Consider also when you shop online using coupon codes. Coupon codes are a smart idea that really works. Not only are they easy to search for in the search engines, but it really does make a difference.
Tip#3: Buying in bulk and cooking with a plan in mind
Whenever possible buy your basics when they are on sale and make large purchases at one time. This saves money in several ways including the gas to get to the store. There is a true discount store close to my house, one of those who expect you to bag your own groceries and it has somewhat of a warehouse look to it. But they have great prices on groceries and a lot of other items that cost just a dollar. I find calendars, plastic or glass bowls, kitchen tools, paper products, and even pet products in those $1 bins for even more savings on things I’d spend twice as much on elsewhere. Items I regularly use like spaghetti sauce, tomato sauce, chicken and beef broth, canned milk, and dry pasta are often found just inside the door at super prices and I stock up on these basics whenever I need to. Then I can make a wide assortment of meals with those basic items plus some ground beef and chicken. And that chicken is another food that can be purchased in “bulk” when stores have the frozen bagged breasts or chicken tenders for maybe $1.20 or so per pound. I will buy several bags and separate them into portions that will make a meal for the two of us, put the pieces into a plastic freezer bag, and then just remove one bag a few days before I want to make the meal.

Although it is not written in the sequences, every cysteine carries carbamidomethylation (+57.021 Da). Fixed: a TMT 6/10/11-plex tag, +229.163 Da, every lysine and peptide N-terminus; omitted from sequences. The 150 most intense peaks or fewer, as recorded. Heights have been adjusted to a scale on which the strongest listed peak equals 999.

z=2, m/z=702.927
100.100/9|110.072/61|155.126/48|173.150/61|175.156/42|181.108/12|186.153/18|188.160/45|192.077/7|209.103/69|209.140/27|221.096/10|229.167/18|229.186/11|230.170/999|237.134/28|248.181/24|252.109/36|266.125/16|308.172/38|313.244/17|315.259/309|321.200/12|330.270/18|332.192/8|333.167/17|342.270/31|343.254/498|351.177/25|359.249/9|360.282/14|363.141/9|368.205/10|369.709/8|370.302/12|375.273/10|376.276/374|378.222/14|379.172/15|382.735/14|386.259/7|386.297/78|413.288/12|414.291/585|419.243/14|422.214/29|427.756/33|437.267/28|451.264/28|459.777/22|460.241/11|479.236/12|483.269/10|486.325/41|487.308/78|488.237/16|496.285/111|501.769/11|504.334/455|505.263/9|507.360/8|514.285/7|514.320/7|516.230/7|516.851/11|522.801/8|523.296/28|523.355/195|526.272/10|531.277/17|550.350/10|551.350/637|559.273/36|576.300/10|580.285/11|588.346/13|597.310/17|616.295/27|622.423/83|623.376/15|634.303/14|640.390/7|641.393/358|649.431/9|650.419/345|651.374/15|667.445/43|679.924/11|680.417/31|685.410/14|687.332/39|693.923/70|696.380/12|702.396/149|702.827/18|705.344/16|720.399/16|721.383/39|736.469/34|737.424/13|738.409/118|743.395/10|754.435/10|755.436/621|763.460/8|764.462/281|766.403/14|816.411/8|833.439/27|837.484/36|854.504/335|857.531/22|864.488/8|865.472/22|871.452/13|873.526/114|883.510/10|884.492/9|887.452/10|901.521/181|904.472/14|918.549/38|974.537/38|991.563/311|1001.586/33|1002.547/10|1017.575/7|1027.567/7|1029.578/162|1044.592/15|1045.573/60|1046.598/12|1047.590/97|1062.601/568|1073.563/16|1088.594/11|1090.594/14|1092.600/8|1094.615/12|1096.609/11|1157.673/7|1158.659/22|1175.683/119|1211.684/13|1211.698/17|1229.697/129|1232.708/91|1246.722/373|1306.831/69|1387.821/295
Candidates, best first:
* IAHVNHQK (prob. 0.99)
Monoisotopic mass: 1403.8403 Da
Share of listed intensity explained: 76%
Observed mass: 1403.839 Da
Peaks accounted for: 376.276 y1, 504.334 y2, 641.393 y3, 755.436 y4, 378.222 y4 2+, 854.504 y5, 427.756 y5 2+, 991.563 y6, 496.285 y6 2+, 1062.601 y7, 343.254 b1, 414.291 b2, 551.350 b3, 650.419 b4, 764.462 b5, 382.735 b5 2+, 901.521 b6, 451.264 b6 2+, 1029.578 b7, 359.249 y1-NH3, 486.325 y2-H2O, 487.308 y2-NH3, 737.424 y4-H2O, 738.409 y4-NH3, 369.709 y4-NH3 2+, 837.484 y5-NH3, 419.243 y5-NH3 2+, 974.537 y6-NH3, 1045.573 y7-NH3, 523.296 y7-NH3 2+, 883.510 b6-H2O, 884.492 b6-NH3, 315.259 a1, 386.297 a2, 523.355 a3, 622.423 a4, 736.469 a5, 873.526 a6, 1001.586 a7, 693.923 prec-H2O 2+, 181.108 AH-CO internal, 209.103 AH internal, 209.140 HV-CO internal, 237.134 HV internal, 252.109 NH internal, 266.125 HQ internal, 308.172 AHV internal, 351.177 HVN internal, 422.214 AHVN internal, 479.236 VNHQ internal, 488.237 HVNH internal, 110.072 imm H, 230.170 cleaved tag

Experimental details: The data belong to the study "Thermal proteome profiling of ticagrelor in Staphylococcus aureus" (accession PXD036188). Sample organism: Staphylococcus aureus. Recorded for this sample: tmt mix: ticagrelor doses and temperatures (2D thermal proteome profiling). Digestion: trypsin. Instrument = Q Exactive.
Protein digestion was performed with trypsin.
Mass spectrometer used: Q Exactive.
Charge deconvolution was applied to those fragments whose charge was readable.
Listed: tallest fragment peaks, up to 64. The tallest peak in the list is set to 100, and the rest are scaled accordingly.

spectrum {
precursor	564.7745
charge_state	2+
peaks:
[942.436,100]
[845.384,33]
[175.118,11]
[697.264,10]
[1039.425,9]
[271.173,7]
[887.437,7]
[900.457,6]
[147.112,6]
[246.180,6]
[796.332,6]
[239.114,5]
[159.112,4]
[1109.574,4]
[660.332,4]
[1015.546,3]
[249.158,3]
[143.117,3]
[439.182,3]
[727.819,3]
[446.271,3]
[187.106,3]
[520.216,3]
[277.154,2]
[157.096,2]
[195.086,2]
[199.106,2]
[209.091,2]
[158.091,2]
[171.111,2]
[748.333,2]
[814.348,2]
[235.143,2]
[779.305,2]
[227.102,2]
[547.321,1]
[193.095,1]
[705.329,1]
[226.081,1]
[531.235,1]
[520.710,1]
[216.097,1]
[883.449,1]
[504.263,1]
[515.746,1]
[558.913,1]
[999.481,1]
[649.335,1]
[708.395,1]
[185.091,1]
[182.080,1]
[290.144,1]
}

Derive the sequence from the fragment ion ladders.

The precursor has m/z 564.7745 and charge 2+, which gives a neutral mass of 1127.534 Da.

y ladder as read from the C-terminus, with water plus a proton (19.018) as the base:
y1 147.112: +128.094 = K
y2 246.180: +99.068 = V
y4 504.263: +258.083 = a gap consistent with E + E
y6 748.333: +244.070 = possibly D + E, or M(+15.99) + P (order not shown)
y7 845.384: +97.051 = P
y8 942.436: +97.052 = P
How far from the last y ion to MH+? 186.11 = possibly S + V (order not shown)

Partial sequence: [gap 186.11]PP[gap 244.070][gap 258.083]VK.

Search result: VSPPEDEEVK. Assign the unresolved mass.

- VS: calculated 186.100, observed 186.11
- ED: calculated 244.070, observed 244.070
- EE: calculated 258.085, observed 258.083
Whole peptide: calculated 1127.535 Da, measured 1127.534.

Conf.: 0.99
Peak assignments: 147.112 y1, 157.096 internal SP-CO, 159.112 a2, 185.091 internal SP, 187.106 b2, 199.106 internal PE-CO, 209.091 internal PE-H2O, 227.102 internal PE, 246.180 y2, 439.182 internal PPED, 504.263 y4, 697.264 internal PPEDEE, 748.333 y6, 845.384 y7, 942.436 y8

Tip#4: Don’t be compulsive!